Andrew County Sheriff Bryan Atkins | andrewcountysheriff.org/
ST. JOSEPH, Mo. – A federal judge recently dismissed a widow's lawsuit against Andrew County and its sheriff after items were found missing from her home shortly after her husband died in 2014.
In his 10-page order issued Feb. 7, U.S. District Court Judge Greg Kays, on the bench in Missouri's Western District, granted the motion for summary judgment filed by the county and Andrew County Sheriff Bryan Atkins.
Kays found "no genuine issues as to any material facts" and that the defendants in the case "are entitled to judgment as a matter of law."
Atkins has been Andrew County's sheriff since 2009.
The case stems from Atkins' response a call to a St. Joseph home about the unattended death of Stephen Gabriel in July 2014, according to the background portion of the order. Atkins found members of Stephen Gabriel's family at the home, but his wife, Jane Gabriel, was not there.
Atkins eventually located Jane Gabriel and informed her of her husband's death.
"She told him she did not want the decedent's family at the house and asked if he would make sure they were not there," the order said. "If they were at the home, she directed him to kick them out. Plaintiff Atkins returned to the home but found it dark and locked up. He checked the home and found the front door, basement entrance door and basement garage door locked with no cars in the driveway."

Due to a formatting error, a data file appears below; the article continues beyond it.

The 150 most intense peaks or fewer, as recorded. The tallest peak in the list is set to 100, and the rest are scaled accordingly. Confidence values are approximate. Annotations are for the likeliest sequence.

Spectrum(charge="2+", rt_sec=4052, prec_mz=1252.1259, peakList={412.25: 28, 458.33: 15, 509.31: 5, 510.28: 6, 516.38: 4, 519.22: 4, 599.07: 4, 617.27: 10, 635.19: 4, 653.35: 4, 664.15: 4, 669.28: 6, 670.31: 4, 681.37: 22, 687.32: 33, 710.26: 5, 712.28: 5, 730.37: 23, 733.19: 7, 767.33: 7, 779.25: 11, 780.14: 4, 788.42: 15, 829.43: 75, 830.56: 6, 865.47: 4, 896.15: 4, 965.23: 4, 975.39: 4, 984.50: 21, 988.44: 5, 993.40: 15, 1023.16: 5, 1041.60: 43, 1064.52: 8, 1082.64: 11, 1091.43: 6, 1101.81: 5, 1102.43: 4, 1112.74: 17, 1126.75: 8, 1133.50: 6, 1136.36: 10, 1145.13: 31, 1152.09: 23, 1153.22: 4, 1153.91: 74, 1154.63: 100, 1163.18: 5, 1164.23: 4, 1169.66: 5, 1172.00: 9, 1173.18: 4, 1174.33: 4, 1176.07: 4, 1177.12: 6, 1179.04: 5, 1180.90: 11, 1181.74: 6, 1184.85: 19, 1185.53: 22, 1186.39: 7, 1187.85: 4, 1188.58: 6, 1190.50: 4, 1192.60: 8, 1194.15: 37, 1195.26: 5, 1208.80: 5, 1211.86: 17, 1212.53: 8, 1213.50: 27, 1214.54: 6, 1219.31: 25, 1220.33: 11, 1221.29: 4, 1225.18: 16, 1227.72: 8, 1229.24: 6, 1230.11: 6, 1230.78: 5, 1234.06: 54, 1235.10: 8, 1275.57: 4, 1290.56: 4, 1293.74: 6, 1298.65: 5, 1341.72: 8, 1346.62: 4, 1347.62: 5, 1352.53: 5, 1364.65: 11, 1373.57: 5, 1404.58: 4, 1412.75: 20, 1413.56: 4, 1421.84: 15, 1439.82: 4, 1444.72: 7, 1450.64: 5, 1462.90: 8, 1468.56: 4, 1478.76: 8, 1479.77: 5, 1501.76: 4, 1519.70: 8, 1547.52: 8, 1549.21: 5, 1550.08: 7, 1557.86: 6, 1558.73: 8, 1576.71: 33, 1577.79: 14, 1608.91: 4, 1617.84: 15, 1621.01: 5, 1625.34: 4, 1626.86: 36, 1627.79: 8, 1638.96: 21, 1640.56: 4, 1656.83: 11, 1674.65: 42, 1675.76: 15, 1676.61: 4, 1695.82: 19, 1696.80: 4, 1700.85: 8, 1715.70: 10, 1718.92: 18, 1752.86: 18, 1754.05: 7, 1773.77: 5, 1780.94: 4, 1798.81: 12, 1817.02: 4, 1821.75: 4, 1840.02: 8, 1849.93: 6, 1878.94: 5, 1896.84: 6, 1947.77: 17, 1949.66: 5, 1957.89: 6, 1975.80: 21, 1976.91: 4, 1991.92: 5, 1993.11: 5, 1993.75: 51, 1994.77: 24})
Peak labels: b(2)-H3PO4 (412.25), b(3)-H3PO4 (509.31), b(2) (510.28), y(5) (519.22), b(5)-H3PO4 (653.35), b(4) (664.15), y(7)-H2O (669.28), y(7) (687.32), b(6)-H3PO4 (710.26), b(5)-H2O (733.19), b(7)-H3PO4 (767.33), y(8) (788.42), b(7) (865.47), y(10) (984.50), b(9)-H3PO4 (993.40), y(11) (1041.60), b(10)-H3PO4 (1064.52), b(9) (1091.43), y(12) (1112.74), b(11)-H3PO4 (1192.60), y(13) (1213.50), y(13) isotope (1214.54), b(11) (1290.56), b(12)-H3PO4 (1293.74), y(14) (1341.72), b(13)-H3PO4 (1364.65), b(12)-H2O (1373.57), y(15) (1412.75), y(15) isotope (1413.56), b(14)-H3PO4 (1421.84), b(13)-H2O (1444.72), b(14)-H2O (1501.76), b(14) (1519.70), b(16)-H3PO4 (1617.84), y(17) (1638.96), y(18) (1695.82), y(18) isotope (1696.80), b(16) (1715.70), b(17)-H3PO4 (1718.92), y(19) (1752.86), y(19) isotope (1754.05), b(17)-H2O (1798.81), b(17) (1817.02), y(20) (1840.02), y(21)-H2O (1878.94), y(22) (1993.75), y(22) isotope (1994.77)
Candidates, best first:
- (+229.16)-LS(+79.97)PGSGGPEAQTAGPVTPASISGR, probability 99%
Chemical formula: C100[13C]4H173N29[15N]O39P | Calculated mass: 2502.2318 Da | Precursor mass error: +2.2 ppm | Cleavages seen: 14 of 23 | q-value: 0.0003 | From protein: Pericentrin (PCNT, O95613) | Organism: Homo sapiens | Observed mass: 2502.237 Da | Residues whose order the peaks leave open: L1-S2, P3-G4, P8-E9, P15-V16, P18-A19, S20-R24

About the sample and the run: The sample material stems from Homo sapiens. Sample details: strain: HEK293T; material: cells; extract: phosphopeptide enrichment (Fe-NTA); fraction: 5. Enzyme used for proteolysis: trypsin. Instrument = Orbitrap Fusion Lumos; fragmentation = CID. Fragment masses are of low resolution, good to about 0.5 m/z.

Jane Gabriel subsequently reported items were missing from the home and that the locks had been changed, according to the order.
The prosecutor assigned to the case declined to pursue it, saying it was a civil matter, and Jane Gabriel's lawsuit soon followed. Her original lawsuit alleged eight claims, four of which were later dismissed.
Kays' most recent order was in response to a defense motion for summary judgment on the four remaining claims.
Jane Gabriel alleged that Atkins was negligent in securing her home, trespassed on her real property, converted her personal property and violated conducted an unreasonable search and seizure. She also alleges Andrew County is vicariously liable in Atkins' alleged action.
Atkins argued that even if he had been negligent, he has official immunity from Jane Gabriel's lawsuit.
Atkins acted discreetly during the call to the Gabriel home, Kays said in his order.
"Atkins exercised discretion in deciding who to talk to at the house when he arrived, asking questions and choosing what information was important to follow up on, determining who had a right to enter the house, locating Plaintiff to notify her, and in following up on her request to 'kick [decedent's family] out," the order said.
Gabriel, who claimed the sheriff was aware of animosity within the family, failed to establish that Atkins "had any dishonest purpose or ill will," the order said.
"That Atkins knew the decedent and his family is simply not enough," the order said. "Instead, (Gabriel) must point to specific evidence (to) support her allegations that Atkins acted in bad faith. She fails to do so."